26. The method recited in claim 25, further comprising visual examination of said sample to detect color intensity and fluorescence of said dye utilizing a detection means selected from the group consisting of shortwave U.V. transilluminator, a U.V. lightbox and fluorescence spectrophotometer.
Description
BACKGROUND OF THE INVENTION

The United States Government has certain rights in this invention pursuant to NIH Biomedical Research Support Grant No. 431-E282N.

FIELD OF THE INVENTION

This invention relates to competitive immunoassays for the detection of analytes, such as drugs, hormones, organic compounds, peptides and proteins, which uses nucleic acid chains and fluorescent dyes as reagents.

BACKGROUND OF THE RELATED ART

Misuse of controlled substances, including drugs of abuse and steroids, have recently become the focus of media attention and regulatory activity in both the private and public sectors. Many agreements between athletes and the management of professional sports teams provide for random testing for drugs of abuse such as opiates, cocaine and cannabis.

Likewise, there are now provisions which require drug testing for many federal and state employees in key positions. Moreover, emergency situations due to drug overdose and poisoning require immediate diagnosis and treatment. Often, in such emergency situations the results of blood, urine and saliva tests which must be sent to laboratories, arrive too late to save the victim. Many of these tests are difficult to administer and require trained personnel who are often unavailable in emergency situations. Accordingly, there has long been a need for an assay which is simple to administer and which provides an immediate and accurate determination of the presence of a specific drug or poison in the body fluids of the test subject, whether the subject is an incoherent or unconscious victim, or a suspected drug abuser.

A variety of immunoassays have previously been developed, these include: radioimmunoassays ("RIA"), homogeneous enzyme-multiplied immunoassays ("EMIT"), enzyme linked immunoadsorbent assays ("ELISA"), apoenzyme reactivation immunoassay ("ARIS"), dipstick immunoassays and immunochromotography assays.

The most widely used of these are the RIA; see, Nabarro, Radioimmunoassay and Saturation Analysis, Brit. Med. Bull, 30, 1-103 (1974); the ELISA, see, Voller, et al., The Enzyme Linked Immunosorbent Assay (ELISA). Dynatech Laboratories, Inc., Alexandria, Va. 1-125 (1979); and the EMIT, see, Rubenstein, et al., "Homogeneous" Enzyme Immunoassay. A New Immunochemical Technique, BBRC, 47, 846-851 (1972).

RIA techniques are very sensitive, however, the radioactive isotopes used in these techniques require complex equipment for reading the results of the RIA and special safety measures for the use and disposal of the radioactive isotopes. Heterogeneous enzyme immunoassays such as the ELISA, require the separation of enzyme-labeled substance from unreacted enzyme-labeled material. These assays are most commonly used for the analysis of large molecules.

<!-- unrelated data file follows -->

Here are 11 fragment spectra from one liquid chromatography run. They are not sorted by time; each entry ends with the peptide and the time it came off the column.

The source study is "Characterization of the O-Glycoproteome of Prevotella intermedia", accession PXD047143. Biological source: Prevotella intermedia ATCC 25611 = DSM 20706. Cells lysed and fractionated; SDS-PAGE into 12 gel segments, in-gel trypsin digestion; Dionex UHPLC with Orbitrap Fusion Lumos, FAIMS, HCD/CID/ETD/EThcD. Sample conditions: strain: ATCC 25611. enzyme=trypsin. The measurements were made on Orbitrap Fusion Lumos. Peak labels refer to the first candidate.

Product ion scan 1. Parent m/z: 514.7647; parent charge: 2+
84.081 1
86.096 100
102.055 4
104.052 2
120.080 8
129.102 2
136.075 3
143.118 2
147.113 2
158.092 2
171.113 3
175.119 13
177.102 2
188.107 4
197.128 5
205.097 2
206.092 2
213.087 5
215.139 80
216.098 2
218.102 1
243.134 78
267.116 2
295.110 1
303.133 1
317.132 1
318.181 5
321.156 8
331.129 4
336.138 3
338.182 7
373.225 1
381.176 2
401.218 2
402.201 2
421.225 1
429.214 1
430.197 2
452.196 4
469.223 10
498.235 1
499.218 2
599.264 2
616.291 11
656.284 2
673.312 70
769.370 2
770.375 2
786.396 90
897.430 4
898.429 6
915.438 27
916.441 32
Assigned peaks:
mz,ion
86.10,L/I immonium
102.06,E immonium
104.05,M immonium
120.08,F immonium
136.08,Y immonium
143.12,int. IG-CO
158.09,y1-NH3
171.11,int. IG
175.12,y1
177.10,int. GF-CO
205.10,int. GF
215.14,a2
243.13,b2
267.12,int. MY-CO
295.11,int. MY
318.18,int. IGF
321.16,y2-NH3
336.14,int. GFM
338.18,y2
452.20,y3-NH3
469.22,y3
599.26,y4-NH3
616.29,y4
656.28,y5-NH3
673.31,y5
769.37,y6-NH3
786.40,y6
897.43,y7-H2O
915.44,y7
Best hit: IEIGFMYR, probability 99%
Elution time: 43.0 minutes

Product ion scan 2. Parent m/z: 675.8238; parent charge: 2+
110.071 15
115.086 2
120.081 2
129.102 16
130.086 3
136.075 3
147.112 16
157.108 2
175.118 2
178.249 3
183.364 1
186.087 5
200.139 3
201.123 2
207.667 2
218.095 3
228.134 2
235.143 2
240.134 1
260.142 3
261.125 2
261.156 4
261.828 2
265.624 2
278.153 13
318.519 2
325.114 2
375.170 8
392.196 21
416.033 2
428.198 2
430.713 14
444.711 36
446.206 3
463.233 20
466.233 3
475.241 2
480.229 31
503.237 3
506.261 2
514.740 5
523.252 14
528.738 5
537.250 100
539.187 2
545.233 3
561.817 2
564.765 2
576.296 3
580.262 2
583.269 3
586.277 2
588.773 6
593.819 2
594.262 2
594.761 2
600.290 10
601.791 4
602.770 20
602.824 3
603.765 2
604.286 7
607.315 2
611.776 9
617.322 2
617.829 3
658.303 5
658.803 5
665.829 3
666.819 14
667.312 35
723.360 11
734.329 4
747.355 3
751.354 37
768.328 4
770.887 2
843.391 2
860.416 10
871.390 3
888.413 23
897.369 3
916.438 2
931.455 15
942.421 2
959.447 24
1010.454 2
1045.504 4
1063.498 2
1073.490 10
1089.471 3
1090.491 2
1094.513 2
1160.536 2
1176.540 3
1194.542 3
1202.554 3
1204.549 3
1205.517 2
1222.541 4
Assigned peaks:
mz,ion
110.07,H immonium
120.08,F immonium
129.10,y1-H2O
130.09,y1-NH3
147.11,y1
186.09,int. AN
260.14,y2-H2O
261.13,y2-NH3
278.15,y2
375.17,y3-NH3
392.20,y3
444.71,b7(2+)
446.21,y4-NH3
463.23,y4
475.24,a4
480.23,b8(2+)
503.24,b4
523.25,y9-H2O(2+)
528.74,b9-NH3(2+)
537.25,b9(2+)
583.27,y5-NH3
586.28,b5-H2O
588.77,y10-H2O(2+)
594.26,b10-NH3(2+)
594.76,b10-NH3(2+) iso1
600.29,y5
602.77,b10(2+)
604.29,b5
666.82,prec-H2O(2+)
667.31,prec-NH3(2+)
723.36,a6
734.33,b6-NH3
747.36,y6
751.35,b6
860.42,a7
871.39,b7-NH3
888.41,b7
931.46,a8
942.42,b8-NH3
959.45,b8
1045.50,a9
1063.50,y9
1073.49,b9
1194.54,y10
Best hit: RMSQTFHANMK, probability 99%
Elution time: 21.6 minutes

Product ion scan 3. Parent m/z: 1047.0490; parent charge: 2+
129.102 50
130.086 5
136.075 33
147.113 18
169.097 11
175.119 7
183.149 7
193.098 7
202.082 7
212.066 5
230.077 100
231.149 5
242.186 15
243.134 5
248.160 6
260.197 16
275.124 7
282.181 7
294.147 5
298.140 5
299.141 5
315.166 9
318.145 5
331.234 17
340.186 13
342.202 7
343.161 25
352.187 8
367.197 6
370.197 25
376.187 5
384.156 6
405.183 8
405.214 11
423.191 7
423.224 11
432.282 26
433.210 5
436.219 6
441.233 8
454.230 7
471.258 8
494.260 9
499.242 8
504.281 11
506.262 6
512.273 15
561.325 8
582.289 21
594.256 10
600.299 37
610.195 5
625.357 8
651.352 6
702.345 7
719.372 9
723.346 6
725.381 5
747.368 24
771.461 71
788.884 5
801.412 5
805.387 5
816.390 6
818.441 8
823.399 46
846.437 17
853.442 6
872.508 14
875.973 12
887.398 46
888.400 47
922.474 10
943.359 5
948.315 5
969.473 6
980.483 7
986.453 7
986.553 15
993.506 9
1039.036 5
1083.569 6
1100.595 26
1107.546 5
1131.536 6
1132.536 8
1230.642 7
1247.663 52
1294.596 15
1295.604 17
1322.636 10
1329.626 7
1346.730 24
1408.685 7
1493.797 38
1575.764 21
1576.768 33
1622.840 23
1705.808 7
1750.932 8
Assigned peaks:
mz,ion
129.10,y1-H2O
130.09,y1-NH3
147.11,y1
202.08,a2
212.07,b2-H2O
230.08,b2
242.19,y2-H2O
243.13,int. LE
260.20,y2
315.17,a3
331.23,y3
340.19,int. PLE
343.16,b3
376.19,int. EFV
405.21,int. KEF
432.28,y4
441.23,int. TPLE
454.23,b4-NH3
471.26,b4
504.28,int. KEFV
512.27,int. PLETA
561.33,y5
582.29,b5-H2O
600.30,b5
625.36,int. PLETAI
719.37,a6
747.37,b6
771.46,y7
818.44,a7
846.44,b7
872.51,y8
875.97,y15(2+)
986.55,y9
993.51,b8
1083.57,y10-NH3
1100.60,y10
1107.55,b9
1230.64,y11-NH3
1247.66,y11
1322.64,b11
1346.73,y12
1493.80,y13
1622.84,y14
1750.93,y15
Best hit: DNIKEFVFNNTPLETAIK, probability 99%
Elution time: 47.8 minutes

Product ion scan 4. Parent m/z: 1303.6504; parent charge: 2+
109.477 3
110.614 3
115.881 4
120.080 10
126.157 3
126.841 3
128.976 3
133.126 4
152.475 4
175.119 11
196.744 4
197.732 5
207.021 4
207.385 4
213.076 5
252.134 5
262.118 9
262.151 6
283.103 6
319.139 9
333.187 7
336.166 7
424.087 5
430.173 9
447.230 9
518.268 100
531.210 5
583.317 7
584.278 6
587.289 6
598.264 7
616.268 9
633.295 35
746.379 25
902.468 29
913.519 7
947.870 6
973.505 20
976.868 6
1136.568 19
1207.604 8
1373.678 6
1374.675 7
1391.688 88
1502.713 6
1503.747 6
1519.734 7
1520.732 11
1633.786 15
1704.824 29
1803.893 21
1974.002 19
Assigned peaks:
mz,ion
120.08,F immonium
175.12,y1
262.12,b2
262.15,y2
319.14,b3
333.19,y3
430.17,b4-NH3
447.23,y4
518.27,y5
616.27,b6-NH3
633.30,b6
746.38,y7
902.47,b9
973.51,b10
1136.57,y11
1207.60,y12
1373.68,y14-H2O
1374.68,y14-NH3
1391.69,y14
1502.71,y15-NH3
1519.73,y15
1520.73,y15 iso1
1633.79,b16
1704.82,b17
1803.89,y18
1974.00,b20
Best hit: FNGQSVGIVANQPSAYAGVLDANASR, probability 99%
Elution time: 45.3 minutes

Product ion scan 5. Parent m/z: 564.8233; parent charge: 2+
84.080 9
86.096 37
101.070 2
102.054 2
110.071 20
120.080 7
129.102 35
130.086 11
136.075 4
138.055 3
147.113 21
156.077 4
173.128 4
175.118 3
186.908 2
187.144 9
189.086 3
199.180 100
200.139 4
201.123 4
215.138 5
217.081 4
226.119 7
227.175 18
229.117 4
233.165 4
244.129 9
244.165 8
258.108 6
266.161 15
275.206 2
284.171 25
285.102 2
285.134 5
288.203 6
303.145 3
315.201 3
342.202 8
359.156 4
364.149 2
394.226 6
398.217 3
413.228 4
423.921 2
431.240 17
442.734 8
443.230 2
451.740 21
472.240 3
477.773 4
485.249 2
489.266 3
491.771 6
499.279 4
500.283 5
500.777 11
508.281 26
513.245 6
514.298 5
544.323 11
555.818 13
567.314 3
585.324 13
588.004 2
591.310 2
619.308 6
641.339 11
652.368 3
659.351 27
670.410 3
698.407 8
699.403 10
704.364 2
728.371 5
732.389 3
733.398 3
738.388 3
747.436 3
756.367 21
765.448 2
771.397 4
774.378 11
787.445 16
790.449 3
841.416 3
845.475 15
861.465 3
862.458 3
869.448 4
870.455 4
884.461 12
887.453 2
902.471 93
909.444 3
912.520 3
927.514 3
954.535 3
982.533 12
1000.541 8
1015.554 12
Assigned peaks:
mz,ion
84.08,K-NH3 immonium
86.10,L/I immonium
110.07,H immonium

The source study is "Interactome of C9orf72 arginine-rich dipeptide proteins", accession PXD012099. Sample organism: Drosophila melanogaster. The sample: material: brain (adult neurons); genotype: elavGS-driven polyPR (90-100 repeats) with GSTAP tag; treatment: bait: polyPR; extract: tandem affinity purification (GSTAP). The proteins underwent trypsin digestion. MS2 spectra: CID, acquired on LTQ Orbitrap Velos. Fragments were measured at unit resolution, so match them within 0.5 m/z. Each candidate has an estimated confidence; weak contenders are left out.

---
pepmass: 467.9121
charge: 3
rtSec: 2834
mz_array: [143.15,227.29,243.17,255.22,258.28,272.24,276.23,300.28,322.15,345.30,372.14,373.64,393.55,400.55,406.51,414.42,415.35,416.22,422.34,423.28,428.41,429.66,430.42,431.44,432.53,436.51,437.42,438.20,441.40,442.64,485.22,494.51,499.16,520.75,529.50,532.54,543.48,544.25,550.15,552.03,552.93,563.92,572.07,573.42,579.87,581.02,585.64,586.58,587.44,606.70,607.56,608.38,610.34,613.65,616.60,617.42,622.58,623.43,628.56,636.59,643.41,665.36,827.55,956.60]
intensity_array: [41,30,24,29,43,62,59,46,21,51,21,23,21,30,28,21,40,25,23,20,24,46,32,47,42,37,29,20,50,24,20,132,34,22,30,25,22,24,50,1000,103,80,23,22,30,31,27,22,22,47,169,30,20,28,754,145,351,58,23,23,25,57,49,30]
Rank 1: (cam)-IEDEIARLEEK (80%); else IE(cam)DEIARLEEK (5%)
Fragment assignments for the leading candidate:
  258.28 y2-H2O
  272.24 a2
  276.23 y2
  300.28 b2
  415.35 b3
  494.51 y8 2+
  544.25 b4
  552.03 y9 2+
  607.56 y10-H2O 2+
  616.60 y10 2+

An improvement to the heterogeneous binding immunoassays is described by Cais, in U.S. Pat. No. 4,205,952 for the detection of various metabaloids, drugs and the like. The technique utilizes a binding component, and a labelled metallic constituent that can be detected. The labelled metallic constituent includes one or more metal atoms which can be detected, and are present in the form of a variety of metalo organic derivaties or metal coordination complexes. Although this technique does not use radioactive isotopes, it is time consuming, complex and still requires a variety of equipment for the separation of the bound-phase from the free-phase by filtration or centrifugation, and the detection of metals by emission, absorption, and fluorescence spectronomy.

In the detection of small molecules, however, the EMIT system is most prevalent. In the EMIT system, a hapten is linked to an enzyme and the activity of the enzyme is inhibited when an antibody is combined with the hapten-enzyme conjugate. The assay system contains an enzyme-hapten also called an "enzyme-analyte", an antibody, an enzyme substrate and a test sample. If the test sample contains any of the analyte, it will combine with the antibody leaving the enzyme-analyte conjugate free to react with the substrate. Conversely, if there is no analyte present in the test sample, the activity of the enzyme will be inhibited by its interaction with the antibody.